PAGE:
Thanks for your comments on the last post about inspiration vs. copying. Very valuable perspective related to some of the recent copyright discussion at Columbia Lily.
So, about that refashion... Sweet Clementine has been serving only as a perfect-postured model for my clothes until yesterday, when I finally used her unique abilities for draping. Yes, I have finally draped my first garment, a refashion from a men's shirt. No pattern for the bodice, just a picture of the finished shirt in my head. I'd hoped the original was long enough to become that babydoll dress I must subconsciously want, but it's a couple inches too short, so it's a long babydoll tunic. I may shorten it again to be more appropriately tunic length. Admittedly, this was as simple as it gets for draping, having kept the entire shoulder seam/ collar stand from the original shirt. But I'm proud of it anyway!
At left is the original shirt: 100% cotton, probably size XL or even XXL. The neck size is, like, 17 1/2, which is too big for most women's shirts. Note for next time. After cutting the armholes using Clem's armhole plates as my guide, cleaning them up with the french curve, trimming the armholes again, trying them on myself and moving my arms, trimming again, etc. the hardest part was done. I'm still not entirely sure the armholes are round enough, esp. in the back, but with the sleeves sewn in, it's very comfortable to wear and I have full range of arm motion. I winged this one for real, and after about 1 1/2 hours the shirt was done except for the sleeves. I was In The Zone. Things were humming along, my intuition guiding me, everything falling into place. You know what I mean.
I chose BurdaStyle JJ for the sleeve and sleeve cuff because, on my long list of skills to learn, sleeve drafting is near the top. I've "winged" sleeves (no pun intended) with disastrous results, never with decent results. Lucky for us, JJ is still a free download pattern! I like the puffiness of the sleeve -- not obnoxiously puffy, but full and feminine, and not a cap sleeve. I semi-winged the sleeve insertion, in that I didn't read directions or make a button cuff as the pattern directs -- I used the cuff as basically a wide sleeve binding.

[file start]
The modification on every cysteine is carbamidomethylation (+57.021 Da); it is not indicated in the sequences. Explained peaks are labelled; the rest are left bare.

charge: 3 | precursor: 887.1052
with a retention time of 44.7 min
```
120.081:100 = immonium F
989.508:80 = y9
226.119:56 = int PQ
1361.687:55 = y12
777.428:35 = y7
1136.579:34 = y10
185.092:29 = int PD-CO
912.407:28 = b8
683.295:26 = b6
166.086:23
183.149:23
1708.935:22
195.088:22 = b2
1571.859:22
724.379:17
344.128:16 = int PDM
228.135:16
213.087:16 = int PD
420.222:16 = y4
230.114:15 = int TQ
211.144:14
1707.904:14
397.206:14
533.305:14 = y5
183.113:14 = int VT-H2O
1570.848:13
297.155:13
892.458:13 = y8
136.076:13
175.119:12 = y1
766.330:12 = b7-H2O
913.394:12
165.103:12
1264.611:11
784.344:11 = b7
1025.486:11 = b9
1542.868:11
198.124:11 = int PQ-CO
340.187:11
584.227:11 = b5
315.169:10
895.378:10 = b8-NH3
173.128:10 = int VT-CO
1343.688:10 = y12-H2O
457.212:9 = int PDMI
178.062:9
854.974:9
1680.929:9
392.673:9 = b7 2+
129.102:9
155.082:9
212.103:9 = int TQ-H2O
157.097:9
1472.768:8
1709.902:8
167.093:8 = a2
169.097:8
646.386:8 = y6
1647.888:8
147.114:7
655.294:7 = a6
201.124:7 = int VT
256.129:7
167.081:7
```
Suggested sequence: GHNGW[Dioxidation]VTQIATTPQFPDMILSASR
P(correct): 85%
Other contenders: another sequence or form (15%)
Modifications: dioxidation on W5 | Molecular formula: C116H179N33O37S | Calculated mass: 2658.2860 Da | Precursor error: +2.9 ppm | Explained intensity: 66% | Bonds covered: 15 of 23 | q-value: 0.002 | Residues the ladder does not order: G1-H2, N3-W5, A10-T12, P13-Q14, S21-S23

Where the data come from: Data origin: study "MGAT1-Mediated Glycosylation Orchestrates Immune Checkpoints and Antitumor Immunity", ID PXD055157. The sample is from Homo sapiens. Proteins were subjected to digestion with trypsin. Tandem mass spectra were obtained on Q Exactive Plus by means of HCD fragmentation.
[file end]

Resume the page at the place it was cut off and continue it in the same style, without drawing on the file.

The chosen playlist for this project was Cake. Actually, the whole iTunes library was open, in alpha order by artist, and I started cutting at the first Cake song of three consecutive albums. It set the right kind of mood for me with this project: lots of energy, lots of attitude, a real "I'm going to push through the discomfort to the other side" feel, perfect for my first draped garment. By the time I'd reached the sleeves, I'd gotten kind of sassy and arrogant, as quickly as it was all coming together, and thought I'd be done in another 15 minutes. (Right, because I've set sleeves in 15 minutes before -- NOT.)
Imagine my surprise and frustration when I found out I'd attached one of the sleeve cuffs inside out.
My eyes got very wide and I could feel very negative feelings surging up inside as I saw my expectations for "the perfect sewing experience" vanish before me. What? I made a mistake? I've somehow fallen out of the zone? I have to unpick a seam? I felt a cry/ shriek/ yelp forming in my lungs, and then:
Grainger: Irish Tune From County Derry (Choral Version) - Percy Grainger - Cambridge Singers
"Cambridge Singers" is the next artist after "Cake" alphabetically in my library. This song has always held a place in my heart, and this particular arrangement by Percy Grainger is probably my absolute very favoritest of all. In less than three seconds, my mind, heart, and hands went from rage against the machine to complete peace.
I dedicate this refashion to you, Mr. Grainger.